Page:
Boris Johnson declared a “war against coronavirus” on the 17 March while I was reading Ou Ning’s piece (below) from China. The war metaphor is of course not new. Emmanuel Macron pronounced that France was at war the day before. Xi Jinping extolled China’s campaign as a “People’s War”; and China’s “grid reaction” indeed resembled a total war. It is clear who the enemy are. But where are they? Are they in the fields, in the streets, in the hills? They are inside our bodies. We soldiers are also the shelter of the enemy. Coronavirus relies on human mobility to survive which is why we have to slow down and even stop. If this is a war, our military target is ourselves, and our primary tactic is the regulation of our mobilities. In this sense the Chinese Taiji (Tai Chi) boxing may be a more accurate metaphor than war. Not only because we need to regulate our bodily movements, but more importantly we must discern the movement of the virus, and then move against as well as along with the virus. As Ou Ning reminds us here, virus, plants, animals, and now drones as a new part of our environment, are always moving with and against our movements. If we think of these relations as war-like, then we have to destroy the enemy. Can we? Should we? If we envision ourselves playing Taiji in the multispecies universe, as Ou Ning alludes to, we will probably move more wisely and play the game longer. Instead of looking forward to the end-of-war celebration and business as usual, we perhaps can use this opportunity to explore how social life, including our relations to both drones and nature, can be organized differently for years to come.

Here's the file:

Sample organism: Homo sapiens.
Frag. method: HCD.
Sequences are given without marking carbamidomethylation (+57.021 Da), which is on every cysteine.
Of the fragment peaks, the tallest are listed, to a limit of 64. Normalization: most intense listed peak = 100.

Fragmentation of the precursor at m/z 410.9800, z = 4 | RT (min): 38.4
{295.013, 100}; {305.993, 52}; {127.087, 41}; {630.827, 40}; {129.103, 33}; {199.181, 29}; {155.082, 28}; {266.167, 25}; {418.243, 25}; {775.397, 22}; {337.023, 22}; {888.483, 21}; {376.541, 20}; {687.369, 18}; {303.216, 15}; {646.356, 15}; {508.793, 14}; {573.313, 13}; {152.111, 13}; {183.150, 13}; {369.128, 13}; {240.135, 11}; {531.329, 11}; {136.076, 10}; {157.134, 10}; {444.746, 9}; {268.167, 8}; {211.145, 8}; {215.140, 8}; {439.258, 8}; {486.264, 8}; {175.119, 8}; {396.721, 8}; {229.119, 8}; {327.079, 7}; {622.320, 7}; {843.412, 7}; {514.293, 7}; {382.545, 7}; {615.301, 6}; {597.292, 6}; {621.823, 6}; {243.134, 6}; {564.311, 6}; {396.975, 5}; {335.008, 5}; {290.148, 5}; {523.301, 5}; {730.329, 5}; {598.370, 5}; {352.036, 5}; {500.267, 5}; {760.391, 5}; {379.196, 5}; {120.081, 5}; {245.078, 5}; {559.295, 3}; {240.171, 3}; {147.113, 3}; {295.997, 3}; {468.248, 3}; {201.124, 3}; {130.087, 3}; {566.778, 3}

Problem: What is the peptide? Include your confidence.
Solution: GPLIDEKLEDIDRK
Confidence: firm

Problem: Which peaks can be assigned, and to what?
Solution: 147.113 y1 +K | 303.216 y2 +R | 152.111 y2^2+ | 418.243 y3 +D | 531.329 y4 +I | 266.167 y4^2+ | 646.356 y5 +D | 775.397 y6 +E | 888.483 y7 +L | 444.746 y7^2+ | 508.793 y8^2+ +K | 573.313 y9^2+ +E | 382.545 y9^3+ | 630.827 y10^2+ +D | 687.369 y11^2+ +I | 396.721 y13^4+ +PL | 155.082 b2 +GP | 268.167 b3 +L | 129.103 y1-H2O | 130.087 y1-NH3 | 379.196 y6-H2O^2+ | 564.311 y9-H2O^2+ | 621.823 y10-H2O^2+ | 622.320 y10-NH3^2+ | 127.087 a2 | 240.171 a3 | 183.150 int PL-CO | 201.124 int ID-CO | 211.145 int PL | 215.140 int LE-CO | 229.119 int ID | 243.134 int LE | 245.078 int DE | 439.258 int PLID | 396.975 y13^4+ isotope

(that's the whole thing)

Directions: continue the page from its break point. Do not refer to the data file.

I was on a research trip in Nairobi when Wuhan was locked down on 23 January. By the time I returned home to Jingzhou, about 200 kilometers from Wuhan, the whole Hubei province was locked down, affecting a total of about 57 million people. All my international trips were, of course, cancelled.
In that first week, we could go out to nearby supermarkets to buy food, but soon we were not allowed to step out of our homes at all. The building kept one entrance open only as the single checkpoint. People entering and leaving were required to wear masks and receive temperature tests. Food supply was organized by the neighborhood committee. Every three or four days, we ordered food online from the WeChat group set up by the neighborhood committee, and then went to pick up the food at the checkpoint.
For a while it was as if that we were living in an ideal world envisioned by ancient Chinese thinkers. Immobility is a common ideal in traditional Chinese social thinking. Lao Tzu (6th century BC) suggested “an ideal nation is small and with few people … they have no need to move to faraway places”. This is what good governance was for him. Mencius (372–289 BC) recommended: “… people should not be permitted to go beyond their home village. If those befriend one another, look out for one another, and support one another in illness, the people will live in close comradeship.”